Evaluating changes in reversible cysteine oxidation of cardiac proteins as metabolic syndrome develops into cardiovascular disease
Behring, Jessica Belle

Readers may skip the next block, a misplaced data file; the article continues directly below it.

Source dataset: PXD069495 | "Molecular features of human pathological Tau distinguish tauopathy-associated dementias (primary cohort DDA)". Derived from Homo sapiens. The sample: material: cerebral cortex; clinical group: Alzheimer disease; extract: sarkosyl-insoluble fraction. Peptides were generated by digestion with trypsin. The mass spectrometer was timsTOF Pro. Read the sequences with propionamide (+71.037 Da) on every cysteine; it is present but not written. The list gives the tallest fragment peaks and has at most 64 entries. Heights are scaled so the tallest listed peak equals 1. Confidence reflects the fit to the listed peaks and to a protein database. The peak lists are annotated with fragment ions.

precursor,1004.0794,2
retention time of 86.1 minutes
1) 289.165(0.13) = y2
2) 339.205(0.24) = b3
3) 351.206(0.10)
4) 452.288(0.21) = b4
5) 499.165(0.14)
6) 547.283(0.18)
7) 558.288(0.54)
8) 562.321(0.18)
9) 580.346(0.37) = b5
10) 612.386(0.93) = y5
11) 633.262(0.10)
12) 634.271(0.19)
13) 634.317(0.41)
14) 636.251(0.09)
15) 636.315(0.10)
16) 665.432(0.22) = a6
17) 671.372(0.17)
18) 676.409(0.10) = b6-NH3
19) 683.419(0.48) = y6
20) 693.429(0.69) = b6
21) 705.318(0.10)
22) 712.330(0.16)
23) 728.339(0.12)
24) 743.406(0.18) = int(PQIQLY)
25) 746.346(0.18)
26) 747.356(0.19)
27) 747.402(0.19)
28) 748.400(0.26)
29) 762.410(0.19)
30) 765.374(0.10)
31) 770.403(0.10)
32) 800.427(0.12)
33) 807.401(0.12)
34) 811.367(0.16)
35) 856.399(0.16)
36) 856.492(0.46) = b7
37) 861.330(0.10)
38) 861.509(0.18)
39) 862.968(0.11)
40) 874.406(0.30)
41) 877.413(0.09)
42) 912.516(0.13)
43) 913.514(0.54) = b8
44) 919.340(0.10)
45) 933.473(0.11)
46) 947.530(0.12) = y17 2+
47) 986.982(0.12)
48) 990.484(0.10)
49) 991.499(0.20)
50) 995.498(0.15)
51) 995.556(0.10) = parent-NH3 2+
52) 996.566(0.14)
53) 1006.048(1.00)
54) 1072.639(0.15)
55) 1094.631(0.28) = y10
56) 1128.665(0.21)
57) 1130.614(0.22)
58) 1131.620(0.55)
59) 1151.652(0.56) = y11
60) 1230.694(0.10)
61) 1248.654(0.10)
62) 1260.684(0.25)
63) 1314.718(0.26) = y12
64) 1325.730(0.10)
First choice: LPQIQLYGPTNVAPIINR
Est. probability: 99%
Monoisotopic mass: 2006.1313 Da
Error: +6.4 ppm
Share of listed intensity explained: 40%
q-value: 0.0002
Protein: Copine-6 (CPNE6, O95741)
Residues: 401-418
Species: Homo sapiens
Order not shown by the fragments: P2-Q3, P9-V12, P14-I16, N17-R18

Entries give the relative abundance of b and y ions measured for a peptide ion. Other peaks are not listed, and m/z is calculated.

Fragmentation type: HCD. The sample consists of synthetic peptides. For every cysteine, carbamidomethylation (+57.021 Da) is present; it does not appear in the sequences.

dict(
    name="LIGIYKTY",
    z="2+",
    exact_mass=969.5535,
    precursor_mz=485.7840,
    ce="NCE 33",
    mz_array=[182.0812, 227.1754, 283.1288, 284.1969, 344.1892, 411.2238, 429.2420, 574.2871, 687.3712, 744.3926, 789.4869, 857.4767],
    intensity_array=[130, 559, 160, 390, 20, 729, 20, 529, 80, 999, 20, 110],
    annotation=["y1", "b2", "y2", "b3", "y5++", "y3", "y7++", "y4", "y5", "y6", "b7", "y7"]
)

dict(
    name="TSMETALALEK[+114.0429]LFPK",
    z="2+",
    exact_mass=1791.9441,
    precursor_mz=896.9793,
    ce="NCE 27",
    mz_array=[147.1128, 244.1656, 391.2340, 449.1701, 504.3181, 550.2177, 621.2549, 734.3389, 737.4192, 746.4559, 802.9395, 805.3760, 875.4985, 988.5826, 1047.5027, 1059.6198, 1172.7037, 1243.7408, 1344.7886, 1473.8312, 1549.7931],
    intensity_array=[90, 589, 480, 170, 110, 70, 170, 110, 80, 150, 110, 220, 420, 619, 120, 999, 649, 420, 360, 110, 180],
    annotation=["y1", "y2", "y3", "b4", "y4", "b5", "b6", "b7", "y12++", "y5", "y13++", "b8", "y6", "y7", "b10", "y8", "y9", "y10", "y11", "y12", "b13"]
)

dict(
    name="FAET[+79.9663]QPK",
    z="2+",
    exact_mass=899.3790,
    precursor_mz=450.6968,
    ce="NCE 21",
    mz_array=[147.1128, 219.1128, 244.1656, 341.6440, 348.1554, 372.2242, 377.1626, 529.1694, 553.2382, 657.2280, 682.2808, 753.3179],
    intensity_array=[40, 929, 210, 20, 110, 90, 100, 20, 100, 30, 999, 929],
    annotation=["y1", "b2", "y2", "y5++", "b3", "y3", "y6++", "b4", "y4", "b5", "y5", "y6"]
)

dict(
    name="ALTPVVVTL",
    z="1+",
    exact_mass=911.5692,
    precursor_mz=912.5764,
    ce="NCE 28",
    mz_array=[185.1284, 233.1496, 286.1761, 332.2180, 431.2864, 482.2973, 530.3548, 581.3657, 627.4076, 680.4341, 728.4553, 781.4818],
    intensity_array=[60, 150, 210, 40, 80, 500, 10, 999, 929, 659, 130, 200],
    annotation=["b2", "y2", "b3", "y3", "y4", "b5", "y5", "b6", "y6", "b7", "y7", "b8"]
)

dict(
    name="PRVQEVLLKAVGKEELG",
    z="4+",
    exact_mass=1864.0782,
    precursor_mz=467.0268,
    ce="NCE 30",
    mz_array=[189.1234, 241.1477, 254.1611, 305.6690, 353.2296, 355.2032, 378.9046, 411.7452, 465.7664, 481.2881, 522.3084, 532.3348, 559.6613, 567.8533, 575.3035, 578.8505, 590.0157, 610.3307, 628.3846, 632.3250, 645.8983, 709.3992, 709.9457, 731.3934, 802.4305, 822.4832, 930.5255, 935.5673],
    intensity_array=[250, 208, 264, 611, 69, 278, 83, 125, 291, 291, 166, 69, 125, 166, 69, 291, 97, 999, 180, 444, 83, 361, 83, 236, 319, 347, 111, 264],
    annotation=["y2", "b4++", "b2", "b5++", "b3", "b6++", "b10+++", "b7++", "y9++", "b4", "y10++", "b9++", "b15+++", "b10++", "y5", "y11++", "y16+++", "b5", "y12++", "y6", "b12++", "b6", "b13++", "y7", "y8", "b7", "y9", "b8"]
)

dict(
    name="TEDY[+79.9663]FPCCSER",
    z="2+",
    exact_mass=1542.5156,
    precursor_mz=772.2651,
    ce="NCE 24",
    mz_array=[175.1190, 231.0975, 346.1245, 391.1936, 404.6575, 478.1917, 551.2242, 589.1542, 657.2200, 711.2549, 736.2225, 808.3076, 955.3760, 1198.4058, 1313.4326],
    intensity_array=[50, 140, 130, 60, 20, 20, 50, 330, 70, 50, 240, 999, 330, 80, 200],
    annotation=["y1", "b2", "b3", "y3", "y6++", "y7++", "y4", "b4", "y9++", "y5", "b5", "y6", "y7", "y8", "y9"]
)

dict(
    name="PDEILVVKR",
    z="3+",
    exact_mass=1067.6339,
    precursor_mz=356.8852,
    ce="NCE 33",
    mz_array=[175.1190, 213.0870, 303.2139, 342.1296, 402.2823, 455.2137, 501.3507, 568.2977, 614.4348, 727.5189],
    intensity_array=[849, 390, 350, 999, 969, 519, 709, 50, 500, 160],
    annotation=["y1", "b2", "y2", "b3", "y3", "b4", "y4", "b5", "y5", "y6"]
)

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Oxidative stress is commonly associated with diet-induced metabolic syndrome (MetS) and left ventricular cardiac remodeling, but much remains unknown about the role of redox signaling, sensors, and switches in mediating the effects of high fat and sugar intake. In this work, I describe and apply an optimized method for quantifying changes in reversible protein-cysteine oxidation in the heart. This method uses isobaric tagging of cysteine thiols and mass spectrometry in a modified biotin switch on whole tissue lysate. Analyzing the resulting data with systems biology approaches helped delineate redox pathways playing a role in disease development, while cysteine-specificity provided exact targets for mutation-based mechanistic studies. Initial findings in a mouse model for MetS, wherein C57Bl6J mice were fed a high fat/high sucrose diet, identified energy pathways as the primary target of changing reversible cysteine oxidation. In follow-up studies, our collaborators helped validate the pathophysiological role of two particular cysteines in complex II; their early reversible oxidation and later irreversible oxidation contributed to decreased ATP output from cardiac mitochondria. A subsequent, more robust study revealed a weakness in our original method. While investigating the role of hydrogen peroxide-induced oxidative post-translational modifications (OPTMs) in the development of MetS sequelae, analysis of four mouse groups, each with an n=5, revealed that measurements of reversibly oxidized cysteine thiols were highly variable compared to those of all available thiols. Thus, I developed a strategy to address the source of variability and, in the process, improved many additional steps in the switch protocol. Finally, in an effort to clarify the role of the most stable reversible OPTM, glutathionylation (RSSG), we characterized the HFHS diet response in mice engineered to have more or less RSSG via genetic manipulation of glutaredoxin-1 expression. Those with more RSSG suffered worsened cardiac function, making them an ideal model for future studies with the methods optimized in this work. Studying the progression from poor diet to cardiac involvement in these and other mouse models using the methods described herein will aid in the design of diagnostics and targeted therapies against the growing burden of metabolic CVD.